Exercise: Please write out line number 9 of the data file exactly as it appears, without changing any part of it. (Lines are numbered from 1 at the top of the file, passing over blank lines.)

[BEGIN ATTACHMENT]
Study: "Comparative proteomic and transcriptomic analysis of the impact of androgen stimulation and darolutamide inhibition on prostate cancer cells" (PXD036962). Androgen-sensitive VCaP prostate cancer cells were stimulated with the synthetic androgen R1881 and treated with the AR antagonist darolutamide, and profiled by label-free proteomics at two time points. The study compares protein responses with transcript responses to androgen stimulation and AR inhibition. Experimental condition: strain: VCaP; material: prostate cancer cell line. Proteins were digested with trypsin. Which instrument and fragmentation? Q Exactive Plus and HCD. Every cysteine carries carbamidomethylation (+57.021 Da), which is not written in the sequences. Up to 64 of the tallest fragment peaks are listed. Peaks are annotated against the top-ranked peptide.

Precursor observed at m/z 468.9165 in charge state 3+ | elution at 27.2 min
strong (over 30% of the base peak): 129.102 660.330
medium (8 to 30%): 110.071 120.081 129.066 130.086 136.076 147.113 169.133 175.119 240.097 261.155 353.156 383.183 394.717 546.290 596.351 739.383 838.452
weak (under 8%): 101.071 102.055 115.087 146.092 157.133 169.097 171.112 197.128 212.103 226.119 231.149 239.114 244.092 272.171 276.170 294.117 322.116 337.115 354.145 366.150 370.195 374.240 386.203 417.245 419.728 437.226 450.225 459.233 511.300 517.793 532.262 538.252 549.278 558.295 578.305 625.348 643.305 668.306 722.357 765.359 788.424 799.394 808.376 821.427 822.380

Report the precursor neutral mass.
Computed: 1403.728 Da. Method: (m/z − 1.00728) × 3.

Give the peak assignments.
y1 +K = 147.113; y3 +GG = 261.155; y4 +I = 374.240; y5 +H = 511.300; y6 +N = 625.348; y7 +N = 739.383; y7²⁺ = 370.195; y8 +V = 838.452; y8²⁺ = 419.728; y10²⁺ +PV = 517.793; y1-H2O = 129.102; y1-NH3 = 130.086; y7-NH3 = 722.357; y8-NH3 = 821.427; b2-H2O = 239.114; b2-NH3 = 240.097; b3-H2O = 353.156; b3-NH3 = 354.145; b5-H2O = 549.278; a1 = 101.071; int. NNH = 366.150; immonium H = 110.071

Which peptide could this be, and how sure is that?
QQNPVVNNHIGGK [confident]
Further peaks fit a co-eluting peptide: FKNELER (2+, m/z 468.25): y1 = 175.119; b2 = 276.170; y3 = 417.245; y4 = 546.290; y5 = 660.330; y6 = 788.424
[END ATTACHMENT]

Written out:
y1 +K = 147.113; y3 +GG = 261.155; y4 +I = 374.240; y5 +H = 511.300; y6 +N = 625.348; y7 +N = 739.383; y7²⁺ = 370.195; y8 +V = 838.452; y8²⁺ = 419.728; y10²⁺ +PV = 517.793; y1-H2O = 129.102; y1-NH3 = 130.086; y7-NH3 = 722.357; y8-NH3 = 821.427; b2-H2O = 239.114; b2-NH3 = 240.097; b3-H2O = 353.156; b3-NH3 = 354.145; b5-H2O = 549.278; a1 = 101.071; int. NNH = 366.150; immonium H = 110.071